Cacatua pastinator commence laying eggs in August and continue through until October with the majority of eggs being laid late August and early September. The clutch size ranges from one to four eggs with the mean clutch size being three. The mean length and diameter of the eggs is 41.8 millimeters (1.65 in) and 30.5 millimeters (1.20 in), respectively, and the fresh egg mass averaged 21.6 grams (0.76 oz). As the season progresses clutch sizes decrease suggesting that some females are more efficient foragers who breed earlier and lay larger clutches than others.

Cacatua pastinator form monogamous relationships for breeding and raising young. The pairs remain together during both daily and seasonal movements with exceptions being when one partner is breeding or brooding; the nest tree is also the focus of their activities when they are in the breeding area. Incubation commences at about the time when the second egg is laid and incubation duties are shared among both the males and females with the incubation period lasting 22 to 23 days.

The nestlings remain in the nest for a period ranging between 53 and 67 days with one or the other parent spending up to 98% of their time brooding the chicks in the first week with this reducing rapidly and ceasing when the chicks are about 25 days old. The chicks reach the stage of independence after about three months.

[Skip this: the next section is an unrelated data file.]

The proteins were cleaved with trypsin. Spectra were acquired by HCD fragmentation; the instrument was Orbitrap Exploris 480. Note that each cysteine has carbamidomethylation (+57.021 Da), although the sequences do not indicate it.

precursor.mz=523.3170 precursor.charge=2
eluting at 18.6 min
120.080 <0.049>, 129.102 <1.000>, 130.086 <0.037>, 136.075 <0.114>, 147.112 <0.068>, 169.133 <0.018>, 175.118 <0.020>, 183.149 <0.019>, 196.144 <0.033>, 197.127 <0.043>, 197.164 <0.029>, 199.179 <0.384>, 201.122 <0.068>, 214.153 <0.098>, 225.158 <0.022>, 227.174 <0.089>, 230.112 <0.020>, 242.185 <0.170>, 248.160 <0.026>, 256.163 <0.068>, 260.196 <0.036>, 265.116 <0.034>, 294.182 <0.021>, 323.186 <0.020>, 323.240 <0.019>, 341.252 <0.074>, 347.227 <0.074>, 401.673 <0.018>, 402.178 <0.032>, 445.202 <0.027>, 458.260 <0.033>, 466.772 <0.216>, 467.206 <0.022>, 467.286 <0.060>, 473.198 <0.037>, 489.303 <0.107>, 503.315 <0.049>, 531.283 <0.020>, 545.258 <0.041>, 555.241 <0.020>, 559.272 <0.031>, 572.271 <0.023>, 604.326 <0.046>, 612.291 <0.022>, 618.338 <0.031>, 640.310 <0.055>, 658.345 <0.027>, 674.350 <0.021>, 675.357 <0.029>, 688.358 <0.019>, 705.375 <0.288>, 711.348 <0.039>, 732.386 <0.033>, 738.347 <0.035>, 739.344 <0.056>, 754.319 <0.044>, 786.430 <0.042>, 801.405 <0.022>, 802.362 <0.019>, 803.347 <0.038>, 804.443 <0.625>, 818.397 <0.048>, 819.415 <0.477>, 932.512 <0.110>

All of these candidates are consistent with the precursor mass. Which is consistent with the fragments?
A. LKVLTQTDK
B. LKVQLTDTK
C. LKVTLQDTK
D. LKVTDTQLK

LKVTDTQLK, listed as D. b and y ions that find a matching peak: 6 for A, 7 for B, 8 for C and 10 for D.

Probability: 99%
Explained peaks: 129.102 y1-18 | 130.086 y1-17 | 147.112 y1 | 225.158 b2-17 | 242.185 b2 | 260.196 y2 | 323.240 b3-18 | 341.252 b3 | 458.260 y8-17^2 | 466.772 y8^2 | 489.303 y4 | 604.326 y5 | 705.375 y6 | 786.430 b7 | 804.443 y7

Cacatua pastinator have benefited greatly from food supplies provided as a result of agricultural activities, however, the exploitation of these food supplies has led to their persecution, which has had detrimental effects on their population. As with all parrots, Corellas are mostly seed eaters but can vary their diet depending on habitat and food availability.

Cacatua pastinator eats wheat grain and native seeds during December to April; bulbs and corms which are dug out of the ground with the long-tipped bill, most commonly Onion Grass, are the most common diet item during May to November. During late winter and spring insect larvae form an important part of the diet for Corellas, both for adults and nestlings, with the exoskeleton being discarded and the larvae gutted before it is fed to the young. Most feeding occurs in large open areas such as pasture and crops but Corellas have been known to feed in cattle feedlots. Corellas have been observed feeding on Marri (Eucalyptus calophylla) seeds by holding the capsule and tipping the seed into their mouth, and feeding on wheat by bending the seed heads down to pluck out the grains.


This species has the ability to mimic clearly and, like other cockatoos, bonds strongly to its owner. The western corella may show aggression to other birds in the aviary. It is not as common in aviculture as the little corella or long-billed corella.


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Page last updated: 1/4/24